A snapshot of the proteins in our blood plasma
Graphic: Columbia University
By Brian Dumaine
August 15, 2013

Dr. David Agus, the author of The End of Illness and a professor of medicine and engineering at USC who treated Steve Jobs, is a frustrated man. He points out that despite all the billions poured in R&D we’ve barely made a dent in reducing cancer rates. Agus believes we need an entirely different approach to battling cancer. What if you could tell when your body first starts to grow cancer and then cut it off early? One way to do that, he believes, would be to read our proteins — those building blocks of life that can give us a real-time picture of what’s actually going on in our bodies. Says Agus, “we talk about cancer as a noun, as if it’s a one time event: “I’ve got cancer.” But the body is changing all the time. We should think about it instead as a verb: “I’m cancering.” The trick would be to pick up on early signs of when a person started to “cancer” and then nip it in the bud.

In theory that sounds promising. In practice, there’s a huge problem: How do you measure the body’s hundreds of thousands of proteins, which are changing constantly? Dr. Agus figured he needed massive computing power to do that so he called Danny Hillis, the inventor and entrepreneur who founded Thinking Machines, a company that helped to develop parallel supercomputing, and who later worked for Disney’s Imagineering animation division. Hillis didn’t return his calls. The computer whiz, who now runs the consultancy Applied Minds, then got calls on the same day from Al Gore and John Doerr, urging him to return Agus’s call. So Hillis did. “David says to me, ‘I see people dying everyday, and we have to have a window into proteins.'” Hillis was sold.

In 2007, Dr. Agus and Hillis formed Applied Proteomics, to see if they could crack the protein code. Today CEO Peter Klemm says the company has results from ongoing clinical trials that are so promising that they should have a diagnostic test for colon cancer on the market next year.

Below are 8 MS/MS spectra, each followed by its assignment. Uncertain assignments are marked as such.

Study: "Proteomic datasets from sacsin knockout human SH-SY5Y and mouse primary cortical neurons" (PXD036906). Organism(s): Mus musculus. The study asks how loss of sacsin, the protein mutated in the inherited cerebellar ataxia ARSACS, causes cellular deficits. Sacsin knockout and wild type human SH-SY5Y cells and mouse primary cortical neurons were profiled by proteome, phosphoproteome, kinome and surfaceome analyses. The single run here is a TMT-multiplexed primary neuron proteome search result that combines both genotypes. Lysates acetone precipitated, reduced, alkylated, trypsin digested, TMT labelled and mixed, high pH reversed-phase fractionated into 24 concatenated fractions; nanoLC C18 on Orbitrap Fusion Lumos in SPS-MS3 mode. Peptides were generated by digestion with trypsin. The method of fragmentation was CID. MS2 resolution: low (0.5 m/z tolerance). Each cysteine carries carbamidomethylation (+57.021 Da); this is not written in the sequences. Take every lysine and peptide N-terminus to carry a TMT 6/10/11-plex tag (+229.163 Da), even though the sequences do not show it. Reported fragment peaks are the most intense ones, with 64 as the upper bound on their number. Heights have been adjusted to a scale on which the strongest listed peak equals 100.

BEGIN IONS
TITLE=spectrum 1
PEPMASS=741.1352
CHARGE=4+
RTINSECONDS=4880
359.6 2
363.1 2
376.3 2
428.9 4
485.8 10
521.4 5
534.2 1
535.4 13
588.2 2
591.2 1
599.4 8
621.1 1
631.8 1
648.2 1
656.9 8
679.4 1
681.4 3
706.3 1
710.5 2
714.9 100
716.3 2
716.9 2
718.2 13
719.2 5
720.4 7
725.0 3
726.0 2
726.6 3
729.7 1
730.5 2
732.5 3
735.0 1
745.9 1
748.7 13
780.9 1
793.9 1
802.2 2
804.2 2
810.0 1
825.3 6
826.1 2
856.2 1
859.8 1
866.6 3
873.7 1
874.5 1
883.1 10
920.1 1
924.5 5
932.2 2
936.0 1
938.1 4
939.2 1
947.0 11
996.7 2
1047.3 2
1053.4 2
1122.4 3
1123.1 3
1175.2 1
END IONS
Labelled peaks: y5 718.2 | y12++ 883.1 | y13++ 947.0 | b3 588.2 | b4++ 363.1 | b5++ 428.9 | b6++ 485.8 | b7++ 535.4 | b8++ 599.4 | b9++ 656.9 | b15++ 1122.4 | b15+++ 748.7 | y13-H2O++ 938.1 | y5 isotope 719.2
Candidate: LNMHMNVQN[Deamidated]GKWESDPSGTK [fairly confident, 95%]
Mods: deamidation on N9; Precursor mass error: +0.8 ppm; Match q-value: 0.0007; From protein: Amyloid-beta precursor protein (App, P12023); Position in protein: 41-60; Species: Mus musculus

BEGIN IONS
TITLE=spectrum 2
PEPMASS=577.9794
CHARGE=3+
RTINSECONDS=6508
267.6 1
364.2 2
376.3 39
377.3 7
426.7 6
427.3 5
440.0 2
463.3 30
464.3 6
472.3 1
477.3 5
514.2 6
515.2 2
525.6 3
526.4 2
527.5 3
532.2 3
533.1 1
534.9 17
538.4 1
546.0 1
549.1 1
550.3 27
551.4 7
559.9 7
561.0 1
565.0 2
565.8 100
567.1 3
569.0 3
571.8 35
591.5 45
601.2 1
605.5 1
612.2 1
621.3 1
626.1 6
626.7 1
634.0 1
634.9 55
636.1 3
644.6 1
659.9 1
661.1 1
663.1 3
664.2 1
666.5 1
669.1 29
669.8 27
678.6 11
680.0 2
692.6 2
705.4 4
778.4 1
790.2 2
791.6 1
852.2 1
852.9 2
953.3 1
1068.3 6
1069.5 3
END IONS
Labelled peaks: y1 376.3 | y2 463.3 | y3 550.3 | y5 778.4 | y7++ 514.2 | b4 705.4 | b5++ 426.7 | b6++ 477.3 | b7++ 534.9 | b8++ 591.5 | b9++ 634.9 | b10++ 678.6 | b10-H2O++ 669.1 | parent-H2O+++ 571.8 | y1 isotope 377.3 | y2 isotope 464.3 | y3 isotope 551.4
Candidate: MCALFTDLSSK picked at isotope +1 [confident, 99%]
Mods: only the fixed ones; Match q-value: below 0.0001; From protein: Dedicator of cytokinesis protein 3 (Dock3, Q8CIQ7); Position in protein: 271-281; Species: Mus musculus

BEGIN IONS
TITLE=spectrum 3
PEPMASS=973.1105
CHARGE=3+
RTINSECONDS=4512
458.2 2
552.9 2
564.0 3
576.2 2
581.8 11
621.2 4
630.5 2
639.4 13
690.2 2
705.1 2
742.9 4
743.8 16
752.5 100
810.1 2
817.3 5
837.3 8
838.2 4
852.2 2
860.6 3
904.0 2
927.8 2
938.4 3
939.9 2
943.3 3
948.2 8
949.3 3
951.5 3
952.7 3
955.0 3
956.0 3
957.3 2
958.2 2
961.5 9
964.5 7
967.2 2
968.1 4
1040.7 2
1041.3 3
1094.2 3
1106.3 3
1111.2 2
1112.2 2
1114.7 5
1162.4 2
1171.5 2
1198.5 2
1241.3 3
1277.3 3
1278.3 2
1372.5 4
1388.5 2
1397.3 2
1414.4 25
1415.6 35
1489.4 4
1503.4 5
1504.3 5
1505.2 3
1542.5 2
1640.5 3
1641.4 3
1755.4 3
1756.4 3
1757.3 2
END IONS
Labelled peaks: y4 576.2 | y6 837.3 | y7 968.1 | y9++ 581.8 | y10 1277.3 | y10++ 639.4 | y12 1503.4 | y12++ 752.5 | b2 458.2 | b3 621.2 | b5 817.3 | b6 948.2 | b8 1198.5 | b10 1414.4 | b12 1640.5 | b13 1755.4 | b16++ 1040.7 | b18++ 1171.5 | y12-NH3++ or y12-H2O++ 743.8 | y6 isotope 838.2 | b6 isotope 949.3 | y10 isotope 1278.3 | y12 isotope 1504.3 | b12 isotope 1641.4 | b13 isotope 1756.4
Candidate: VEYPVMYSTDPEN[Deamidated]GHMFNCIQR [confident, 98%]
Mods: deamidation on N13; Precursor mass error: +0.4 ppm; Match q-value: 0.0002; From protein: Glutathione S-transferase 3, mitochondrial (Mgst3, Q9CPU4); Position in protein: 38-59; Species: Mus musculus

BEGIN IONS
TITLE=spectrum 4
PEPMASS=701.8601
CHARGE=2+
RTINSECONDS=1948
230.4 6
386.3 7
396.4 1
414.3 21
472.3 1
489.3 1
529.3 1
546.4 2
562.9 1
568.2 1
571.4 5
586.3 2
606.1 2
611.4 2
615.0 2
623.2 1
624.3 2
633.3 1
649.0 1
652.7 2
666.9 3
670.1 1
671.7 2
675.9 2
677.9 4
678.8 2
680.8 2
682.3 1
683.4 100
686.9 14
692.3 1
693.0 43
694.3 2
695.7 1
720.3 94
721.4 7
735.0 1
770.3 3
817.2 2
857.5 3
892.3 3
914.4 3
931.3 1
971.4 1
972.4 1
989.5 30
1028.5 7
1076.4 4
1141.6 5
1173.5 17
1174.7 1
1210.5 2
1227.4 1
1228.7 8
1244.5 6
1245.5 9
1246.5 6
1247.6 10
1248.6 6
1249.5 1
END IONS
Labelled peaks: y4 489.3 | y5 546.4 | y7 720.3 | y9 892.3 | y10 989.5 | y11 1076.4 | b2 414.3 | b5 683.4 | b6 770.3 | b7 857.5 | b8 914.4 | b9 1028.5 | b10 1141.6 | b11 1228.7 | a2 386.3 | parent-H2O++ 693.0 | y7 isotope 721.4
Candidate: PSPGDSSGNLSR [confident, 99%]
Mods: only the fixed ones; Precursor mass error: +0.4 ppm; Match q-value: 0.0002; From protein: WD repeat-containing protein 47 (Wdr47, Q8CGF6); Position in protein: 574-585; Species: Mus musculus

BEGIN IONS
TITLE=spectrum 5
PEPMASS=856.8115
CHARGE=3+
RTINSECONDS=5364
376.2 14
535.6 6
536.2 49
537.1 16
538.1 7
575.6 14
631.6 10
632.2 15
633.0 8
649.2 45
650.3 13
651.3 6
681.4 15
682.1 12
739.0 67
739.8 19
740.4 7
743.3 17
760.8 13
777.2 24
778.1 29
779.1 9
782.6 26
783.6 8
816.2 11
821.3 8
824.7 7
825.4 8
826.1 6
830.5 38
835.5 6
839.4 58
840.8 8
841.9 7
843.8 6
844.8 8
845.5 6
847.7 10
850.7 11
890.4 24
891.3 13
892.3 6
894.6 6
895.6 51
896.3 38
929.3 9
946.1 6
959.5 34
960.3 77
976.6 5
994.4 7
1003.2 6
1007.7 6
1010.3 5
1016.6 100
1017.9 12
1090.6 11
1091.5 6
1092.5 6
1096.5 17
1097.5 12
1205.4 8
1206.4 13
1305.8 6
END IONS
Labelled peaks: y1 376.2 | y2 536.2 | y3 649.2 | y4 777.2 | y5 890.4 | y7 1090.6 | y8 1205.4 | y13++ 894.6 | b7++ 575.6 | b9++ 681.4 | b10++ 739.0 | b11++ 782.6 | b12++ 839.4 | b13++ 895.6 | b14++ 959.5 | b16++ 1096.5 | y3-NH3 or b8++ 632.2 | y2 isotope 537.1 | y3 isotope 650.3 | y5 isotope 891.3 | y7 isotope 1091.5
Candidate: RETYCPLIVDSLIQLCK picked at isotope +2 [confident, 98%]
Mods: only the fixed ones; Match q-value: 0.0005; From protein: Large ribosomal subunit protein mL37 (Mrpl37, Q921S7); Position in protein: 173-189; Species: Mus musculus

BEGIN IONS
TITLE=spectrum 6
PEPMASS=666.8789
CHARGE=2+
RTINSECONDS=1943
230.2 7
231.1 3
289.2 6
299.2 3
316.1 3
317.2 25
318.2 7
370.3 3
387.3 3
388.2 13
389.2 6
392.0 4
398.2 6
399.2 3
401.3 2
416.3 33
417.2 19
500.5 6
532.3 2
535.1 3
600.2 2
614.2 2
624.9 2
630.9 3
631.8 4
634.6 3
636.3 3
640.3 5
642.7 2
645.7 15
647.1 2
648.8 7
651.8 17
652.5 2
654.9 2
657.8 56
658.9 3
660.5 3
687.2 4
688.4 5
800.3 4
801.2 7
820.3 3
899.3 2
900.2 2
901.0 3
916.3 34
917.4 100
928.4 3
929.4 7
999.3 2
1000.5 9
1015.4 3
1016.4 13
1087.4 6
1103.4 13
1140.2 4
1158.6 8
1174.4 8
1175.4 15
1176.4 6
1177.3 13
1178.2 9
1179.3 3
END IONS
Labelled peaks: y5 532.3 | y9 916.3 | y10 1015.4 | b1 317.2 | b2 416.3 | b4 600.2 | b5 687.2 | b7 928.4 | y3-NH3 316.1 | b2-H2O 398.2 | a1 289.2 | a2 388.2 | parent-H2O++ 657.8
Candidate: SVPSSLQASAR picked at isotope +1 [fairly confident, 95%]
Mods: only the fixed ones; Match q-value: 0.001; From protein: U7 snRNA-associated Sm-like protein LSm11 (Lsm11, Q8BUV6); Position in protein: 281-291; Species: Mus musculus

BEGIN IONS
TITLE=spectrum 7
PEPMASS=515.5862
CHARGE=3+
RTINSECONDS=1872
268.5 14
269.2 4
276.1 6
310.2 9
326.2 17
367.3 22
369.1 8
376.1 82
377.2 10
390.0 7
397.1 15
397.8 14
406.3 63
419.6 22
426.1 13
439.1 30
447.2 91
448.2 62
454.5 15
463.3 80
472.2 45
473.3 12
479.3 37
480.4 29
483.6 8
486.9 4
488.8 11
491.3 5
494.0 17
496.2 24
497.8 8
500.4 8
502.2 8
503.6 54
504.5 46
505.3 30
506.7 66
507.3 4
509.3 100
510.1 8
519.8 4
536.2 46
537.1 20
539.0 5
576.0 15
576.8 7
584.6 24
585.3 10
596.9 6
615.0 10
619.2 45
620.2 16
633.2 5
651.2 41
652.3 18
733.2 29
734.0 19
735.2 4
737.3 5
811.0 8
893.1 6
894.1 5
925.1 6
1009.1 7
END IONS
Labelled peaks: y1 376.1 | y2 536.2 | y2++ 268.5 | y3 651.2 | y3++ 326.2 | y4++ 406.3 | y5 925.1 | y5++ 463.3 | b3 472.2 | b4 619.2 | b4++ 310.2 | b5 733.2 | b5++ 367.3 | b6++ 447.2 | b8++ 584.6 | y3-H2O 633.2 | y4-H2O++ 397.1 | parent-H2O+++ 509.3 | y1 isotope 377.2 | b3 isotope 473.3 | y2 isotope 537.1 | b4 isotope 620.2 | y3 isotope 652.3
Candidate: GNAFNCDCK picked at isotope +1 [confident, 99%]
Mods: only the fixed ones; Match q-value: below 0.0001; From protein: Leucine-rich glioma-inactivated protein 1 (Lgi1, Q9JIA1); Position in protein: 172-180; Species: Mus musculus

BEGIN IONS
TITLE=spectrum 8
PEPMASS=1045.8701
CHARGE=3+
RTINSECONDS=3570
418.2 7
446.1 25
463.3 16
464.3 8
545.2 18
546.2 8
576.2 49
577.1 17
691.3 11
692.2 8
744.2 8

Here’s how Applied Proteomic’s cancer test works: Your system starts behaving differently when you grow polyps, and that’s reflected in your proteins. The trouble is, proteins are changing constantly and have been beyond the capability of humans to measure them. So Hillis built an automatic assembly line of specialized robots that uses mass spectrometry to capture and catalogue the 360,000 different protein pieces found in a patient’s blood sample. Then he applies the massive power of parallel supercomputers to analyze that data. Says he: “We look for patterns in the population. We look at individuals and compare them to a healthy control group. It’s giving us a picture not just of the disease but also of the health of the whole body.” One reason this is possible is that today’s computers are 10,000 times faster then a few years ago. Adds Hillis: “We couldn’t have done these calculations 10 years ago; and even five years ago it would have been too expensive.”

The stakes are high. Some 150,000 Americans are diagnosed each year with colon cancer, and 50,000 die of it, costing the health care industry as much as $40 billion a year. One reason the death rate is so high is that people won’t get routine colonoscopies because the procedure is so unpleasant. Applied Proteomic’s blood test, which will cost only a few hundred dollars, can identify who really needs the procedure. If the test comes back positive, this should encourage the patient to get a colonoscopy to remove the polyps, which in the vast majority of cases stops the cancer in its tracks. CEO Klemm estimates that the colon cancer testing market could grow to as much as $3 billion annually.

The company, which as raised a total of $57 million, in May closed a $27.8 million series C financing. Applied Proteomics is backed by a bevy of heavyweights including Microsoft co-founder Paul Allen and the life science investment firm Domain Associates, whose founding partner, Jim Blair was an early investor in Amgen. Most recently Genting Berhad — a Malaysian conglomerate involved in gaming, energy and biotech — became a backer. Chairman and CEO of Genting Berhad Tan Sri Lim Kok Thay was appointed to the API Board of Directors.

Going forward, Agus and Hillis believe the technology could potentially be used for early detection of other kinds of cancers, as well as heart disease and Alzheimer’s. Hillis also believes that someday the technology could even be adapted to treat the diseases themselves. That’s a tall challenge. Cancer researchers have spent decades and billions battling cancer through traditional methods such as chemo and radiation. Getting them to accept that proteins hold the key to cancer will be a daunting task. That doesn’t faze Hillis: “This is the future of medicine.” Some big-time investors are betting he’s right.

A shorter version of this story appeared in the September 2, 2013 issue of Fortune.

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